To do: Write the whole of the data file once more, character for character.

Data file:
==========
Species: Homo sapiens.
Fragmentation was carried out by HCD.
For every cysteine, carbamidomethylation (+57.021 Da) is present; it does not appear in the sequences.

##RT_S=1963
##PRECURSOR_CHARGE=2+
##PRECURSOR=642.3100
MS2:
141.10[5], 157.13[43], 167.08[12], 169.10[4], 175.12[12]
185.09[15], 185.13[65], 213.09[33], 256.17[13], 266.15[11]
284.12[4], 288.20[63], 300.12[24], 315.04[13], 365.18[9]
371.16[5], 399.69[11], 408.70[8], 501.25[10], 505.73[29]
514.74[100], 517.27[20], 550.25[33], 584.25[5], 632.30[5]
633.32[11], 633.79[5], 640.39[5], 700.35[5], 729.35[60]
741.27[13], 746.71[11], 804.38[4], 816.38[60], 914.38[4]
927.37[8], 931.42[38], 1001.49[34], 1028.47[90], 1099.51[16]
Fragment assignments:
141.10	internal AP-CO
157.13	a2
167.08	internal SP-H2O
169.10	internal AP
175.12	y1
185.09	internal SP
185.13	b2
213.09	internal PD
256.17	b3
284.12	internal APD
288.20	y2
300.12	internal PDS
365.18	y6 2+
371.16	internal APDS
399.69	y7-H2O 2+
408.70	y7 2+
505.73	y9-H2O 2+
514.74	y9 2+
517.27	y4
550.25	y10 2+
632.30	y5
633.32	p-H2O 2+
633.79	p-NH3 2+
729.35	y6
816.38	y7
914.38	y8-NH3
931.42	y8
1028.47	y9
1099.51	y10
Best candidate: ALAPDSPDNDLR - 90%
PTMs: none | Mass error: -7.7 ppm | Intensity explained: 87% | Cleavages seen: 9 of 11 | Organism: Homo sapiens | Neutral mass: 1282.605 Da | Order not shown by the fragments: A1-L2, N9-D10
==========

Species: Homo sapiens.
Fragmentation was carried out by HCD.
For every cysteine, carbamidomethylation (+57.021 Da) is present; it does not appear in the sequences.

##RT_S=1963
##PRECURSOR_CHARGE=2+
##PRECURSOR=642.3100
MS2:
141.10[5], 157.13[43], 167.08[12], 169.10[4], 175.12[12]
185.09[15], 185.13[65], 213.09[33], 256.17[13], 266.15[11]
284.12[4], 288.20[63], 300.12[24], 315.04[13], 365.18[9]
371.16[5], 399.69[11], 408.70[8], 501.25[10], 505.73[29]
514.74[100], 517.27[20], 550.25[33], 584.25[5], 632.30[5]
633.32[11], 633.79[5], 640.39[5], 700.35[5], 729.35[60]
741.27[13], 746.71[11], 804.38[4], 816.38[60], 914.38[4]
927.37[8], 931.42[38], 1001.49[34], 1028.47[90], 1099.51[16]
Fragment assignments:
141.10	internal AP-CO
157.13	a2
167.08	internal SP-H2O
169.10	internal AP
175.12	y1
185.09	internal SP
185.13	b2
213.09	internal PD
256.17	b3
284.12	internal APD
288.20	y2
300.12	internal PDS
365.18	y6 2+
371.16	internal APDS
399.69	y7-H2O 2+
408.70	y7 2+
505.73	y9-H2O 2+
514.74	y9 2+
517.27	y4
550.25	y10 2+
632.30	y5
633.32	p-H2O 2+
633.79	p-NH3 2+
729.35	y6
816.38	y7
914.38	y8-NH3
931.42	y8
1028.47	y9
1099.51	y10
Best candidate: ALAPDSPDNDLR - 90%
PTMs: none | Mass error: -7.7 ppm | Intensity explained: 87% | Cleavages seen: 9 of 11 | Organism: Homo sapiens | Neutral mass: 1282.605 Da | Order not shown by the fragments: A1-L2, N9-D10